RD está obligada a mejorar las pensiones

The DR is obliged to improve pensions

Under the current conditions, the pensions that under the individual capitalization system Dominicans would receive at retirement age or what is called replacement ratewould be very low, barely 30 percent of the last salary.

Since the replacement rate is calculated by dividing the amount of the retirement pension between the last active salary received and the resulting amount is multiplied by 100, a worker who at the time of retirement earns 15,000 pesos per month would only receive as pension 4,500 pesosso it would lose purchasing power 10,500 pesos, 70 percent.

This makes the current public pension system unsustainable and the situation would worsen even more in the future, if there are no changes, due to the progressive increase in life expectancy.

Changes in the replacement rate into the future depend on future demographic changes (for example, in life expectancy), future economic changes, such as wage growth in real terms, and future changes in pension rules (for example, parametric reforms that have already been enacted, but not yet fully implemented).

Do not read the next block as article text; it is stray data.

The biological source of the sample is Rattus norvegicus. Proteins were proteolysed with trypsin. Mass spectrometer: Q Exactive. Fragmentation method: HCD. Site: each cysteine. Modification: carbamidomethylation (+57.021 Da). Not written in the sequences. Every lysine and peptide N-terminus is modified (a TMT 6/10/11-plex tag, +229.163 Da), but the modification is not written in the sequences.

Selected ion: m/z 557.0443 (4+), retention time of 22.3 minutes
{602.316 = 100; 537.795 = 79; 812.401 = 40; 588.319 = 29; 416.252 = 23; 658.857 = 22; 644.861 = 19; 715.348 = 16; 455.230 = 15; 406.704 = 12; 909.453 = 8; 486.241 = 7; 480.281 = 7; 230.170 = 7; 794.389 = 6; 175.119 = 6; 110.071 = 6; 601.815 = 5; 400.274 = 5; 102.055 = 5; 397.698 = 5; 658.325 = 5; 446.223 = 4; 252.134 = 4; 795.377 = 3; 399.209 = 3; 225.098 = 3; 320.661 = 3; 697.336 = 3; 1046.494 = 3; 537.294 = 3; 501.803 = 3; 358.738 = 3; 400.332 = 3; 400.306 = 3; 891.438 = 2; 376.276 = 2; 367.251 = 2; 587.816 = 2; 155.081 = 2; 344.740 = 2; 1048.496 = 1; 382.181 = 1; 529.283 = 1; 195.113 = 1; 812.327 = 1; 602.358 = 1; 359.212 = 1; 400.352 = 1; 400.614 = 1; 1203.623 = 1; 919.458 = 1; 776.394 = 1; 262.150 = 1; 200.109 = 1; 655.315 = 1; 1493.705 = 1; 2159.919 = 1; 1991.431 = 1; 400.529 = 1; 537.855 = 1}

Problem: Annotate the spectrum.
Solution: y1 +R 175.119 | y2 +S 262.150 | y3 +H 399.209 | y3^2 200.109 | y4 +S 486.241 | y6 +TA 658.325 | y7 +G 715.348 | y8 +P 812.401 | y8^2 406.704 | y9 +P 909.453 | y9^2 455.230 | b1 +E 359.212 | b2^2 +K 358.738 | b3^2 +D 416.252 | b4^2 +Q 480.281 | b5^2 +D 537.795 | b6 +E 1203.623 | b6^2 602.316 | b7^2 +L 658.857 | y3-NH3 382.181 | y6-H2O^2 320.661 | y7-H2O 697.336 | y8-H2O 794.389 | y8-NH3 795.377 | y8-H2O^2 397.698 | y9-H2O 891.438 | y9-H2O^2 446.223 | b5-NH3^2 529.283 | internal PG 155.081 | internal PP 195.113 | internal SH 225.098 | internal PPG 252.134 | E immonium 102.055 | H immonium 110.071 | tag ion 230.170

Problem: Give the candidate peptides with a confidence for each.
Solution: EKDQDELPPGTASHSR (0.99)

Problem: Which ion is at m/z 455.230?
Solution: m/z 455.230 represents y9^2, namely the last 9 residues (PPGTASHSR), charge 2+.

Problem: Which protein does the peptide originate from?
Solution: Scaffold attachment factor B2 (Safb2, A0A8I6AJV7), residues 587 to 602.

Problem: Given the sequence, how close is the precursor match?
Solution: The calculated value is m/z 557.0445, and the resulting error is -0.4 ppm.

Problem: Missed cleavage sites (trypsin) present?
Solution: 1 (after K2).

To give you an idea of ​​how bad the Dominican Republic is at the level of the replacement rate, the International Labor Organization (ILO) establishes that, after 30 years of contributions, the level should not be less than 45%and even more, the Organization for Economic Cooperation and Development suggests a general rule of 70% of the last salary considering all sources of pension benefits, the inverse of what happens in the country.

Can read: In 2021, pension funds increased by RD$112,000 million


There are nations where the pension comes to replace a 90% of last salary.

With the level of the replacement rate that the country has, Social Security contributors would be forced to consider the need to have some savings to face the retirement stage through the contracting private savings products early enough, but given the salary and poverty levels this would be a pipe dream for the vast majority of Dominicans.

The reforms to improve the pension system should not only be limited to increasing contributions, reducing the cost of administering the system and modifying the retirement age, but also to produce structural changes that reduce informality in the economy and create the conditions for the country better wages are paid.

In addition, work must be done on legal strengthening to eliminate evasion, which undermines the financial sustainability of the pension system.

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